On Location with Josh Emmons

This installment of On Location comes from Ecotone contributor Josh Emmons, whose story, “Nu,” appears in issue 15, and was a special mention in The Puschart Prize XXXIX.

Hell-A Revisited


Growing up in Northern California, I considered Los Angeles to be the worst city in America, synonymous with smog, sprawl and superficiality, Alvie Singer’s cultural wasteland and “the big parking lot where you buy a hamburger for the trip to San Francisco,” as John Lennon put it. My friends and I called it Hell-A and avoided it as much as possible, although, like the common cold, it sometimes struck: I’d visit relatives or go to Disneyland or pass through en route to friendlier, less toxic Mexico. After college at an anything-goes moment, I followed a girlfriend there and lived for six months in the Los Feliz neighborhood, where its sun and asphalt and artificiality so depressed me that Elliott Smith’s suicide in nearby Echo Park a few years later made sense.

Following two decades living in San Francisco and New Orleans and Philadelphia, I moved back to LA in 2014 for work, hoping I’d be better able to accept the city’s endless ugliness as a blunted forty-year-old than I had been as an idealistic twenty-something. What I found, however, is that it is no longer a vast, unrelenting space devoted to cars and bad movies, but has made great strides in public transportation, density, art, green space, tacos and sustainability: the whole New Urbanism fantasy. When people now say, apropos of what’s happening here versus the Bay Area tech takeover, that “San Francisco is a utopia gone wrong and LA is a dystopia gone right,” they aren’t wrong.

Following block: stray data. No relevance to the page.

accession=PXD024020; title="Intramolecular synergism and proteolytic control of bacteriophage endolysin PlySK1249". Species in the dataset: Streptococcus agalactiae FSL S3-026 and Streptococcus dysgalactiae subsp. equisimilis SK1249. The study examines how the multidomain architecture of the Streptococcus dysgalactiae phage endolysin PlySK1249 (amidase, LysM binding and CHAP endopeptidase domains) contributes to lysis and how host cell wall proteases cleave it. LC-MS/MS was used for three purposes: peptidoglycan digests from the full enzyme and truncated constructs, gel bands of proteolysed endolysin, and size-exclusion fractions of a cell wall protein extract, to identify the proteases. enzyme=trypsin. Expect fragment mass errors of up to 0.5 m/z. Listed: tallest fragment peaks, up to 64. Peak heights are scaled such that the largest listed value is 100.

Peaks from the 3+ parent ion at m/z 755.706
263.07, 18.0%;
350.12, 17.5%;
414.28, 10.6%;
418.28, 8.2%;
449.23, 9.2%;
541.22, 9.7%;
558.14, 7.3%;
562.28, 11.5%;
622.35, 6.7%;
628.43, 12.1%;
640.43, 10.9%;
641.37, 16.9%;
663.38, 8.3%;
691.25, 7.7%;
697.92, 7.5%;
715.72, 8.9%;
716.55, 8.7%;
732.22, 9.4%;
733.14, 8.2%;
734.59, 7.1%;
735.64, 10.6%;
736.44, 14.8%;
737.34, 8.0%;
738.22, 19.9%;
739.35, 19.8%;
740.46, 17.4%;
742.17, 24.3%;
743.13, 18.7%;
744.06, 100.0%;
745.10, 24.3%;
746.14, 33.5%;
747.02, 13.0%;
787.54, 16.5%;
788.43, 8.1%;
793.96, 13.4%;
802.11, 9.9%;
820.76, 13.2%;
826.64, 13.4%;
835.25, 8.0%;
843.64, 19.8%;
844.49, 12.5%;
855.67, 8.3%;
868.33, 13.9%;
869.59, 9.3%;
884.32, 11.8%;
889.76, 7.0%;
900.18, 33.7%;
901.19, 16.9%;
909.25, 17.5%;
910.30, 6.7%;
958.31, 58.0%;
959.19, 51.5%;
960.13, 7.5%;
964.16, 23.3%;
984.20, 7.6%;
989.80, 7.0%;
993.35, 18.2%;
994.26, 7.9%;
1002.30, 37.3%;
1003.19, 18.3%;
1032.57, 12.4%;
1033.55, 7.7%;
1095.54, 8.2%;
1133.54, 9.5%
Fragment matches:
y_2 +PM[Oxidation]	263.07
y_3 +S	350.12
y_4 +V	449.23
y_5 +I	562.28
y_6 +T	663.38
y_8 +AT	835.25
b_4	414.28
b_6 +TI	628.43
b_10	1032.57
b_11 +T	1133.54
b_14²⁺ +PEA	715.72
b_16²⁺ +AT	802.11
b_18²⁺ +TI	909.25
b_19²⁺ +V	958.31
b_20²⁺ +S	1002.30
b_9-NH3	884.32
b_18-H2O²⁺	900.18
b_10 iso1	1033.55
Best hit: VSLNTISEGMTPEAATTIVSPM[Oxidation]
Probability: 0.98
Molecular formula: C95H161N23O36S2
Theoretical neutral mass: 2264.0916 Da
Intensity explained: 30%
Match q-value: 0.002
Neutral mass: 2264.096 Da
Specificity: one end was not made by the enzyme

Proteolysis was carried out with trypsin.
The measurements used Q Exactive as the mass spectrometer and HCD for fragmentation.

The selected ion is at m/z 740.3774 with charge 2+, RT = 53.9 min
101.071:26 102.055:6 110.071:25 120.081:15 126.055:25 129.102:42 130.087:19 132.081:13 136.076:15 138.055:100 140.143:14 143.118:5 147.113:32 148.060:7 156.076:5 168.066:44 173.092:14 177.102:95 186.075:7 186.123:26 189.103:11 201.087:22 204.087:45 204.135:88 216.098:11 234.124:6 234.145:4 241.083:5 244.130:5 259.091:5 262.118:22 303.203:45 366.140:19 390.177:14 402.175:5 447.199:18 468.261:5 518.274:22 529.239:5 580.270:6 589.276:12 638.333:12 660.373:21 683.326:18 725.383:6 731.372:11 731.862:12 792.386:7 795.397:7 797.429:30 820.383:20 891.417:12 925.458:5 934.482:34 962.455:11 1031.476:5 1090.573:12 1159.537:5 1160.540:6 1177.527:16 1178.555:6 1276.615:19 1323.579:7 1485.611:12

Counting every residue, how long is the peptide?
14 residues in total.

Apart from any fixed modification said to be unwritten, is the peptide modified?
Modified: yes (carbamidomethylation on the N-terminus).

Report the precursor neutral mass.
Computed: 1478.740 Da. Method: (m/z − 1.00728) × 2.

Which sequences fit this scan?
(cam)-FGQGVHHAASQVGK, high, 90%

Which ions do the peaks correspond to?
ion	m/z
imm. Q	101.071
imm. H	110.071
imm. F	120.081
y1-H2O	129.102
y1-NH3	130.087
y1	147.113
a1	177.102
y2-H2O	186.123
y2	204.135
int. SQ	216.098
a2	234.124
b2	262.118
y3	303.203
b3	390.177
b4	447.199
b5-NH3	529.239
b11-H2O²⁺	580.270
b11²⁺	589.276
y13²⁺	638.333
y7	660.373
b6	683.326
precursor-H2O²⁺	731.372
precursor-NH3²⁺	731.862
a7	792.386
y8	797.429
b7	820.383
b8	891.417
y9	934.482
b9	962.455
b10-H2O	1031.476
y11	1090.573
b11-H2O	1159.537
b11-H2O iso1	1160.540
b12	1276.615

I don’t want to get too boosterish, because Los Angeles still has the worst air quality in the country and attracts a lot of demi-creative narcissists and is too hot, but I live in a stately Art Deco building downtown, a few blocks away from the excellent Last Bookstore and Broad Museum and historic theaters on Broadway. I walk everywhere and meet people uninvolved with Hollywood and find corners of the city where nature is reasserting itself. All this might sound like a low bar to cross, but I’m encouraged that a city of four million people, like so many other cities in America and abroad, is trading in a bankrupt dream of single-family homes and eight-lane freeways for an expanded train system and high-rise residential buildings and public art.

I’ll probably never stop fantasizing about living in a more instantly appealing place—a New York or New Orleans or Paris—but for now I’m happy to be in one that’s come so far in so short period of time.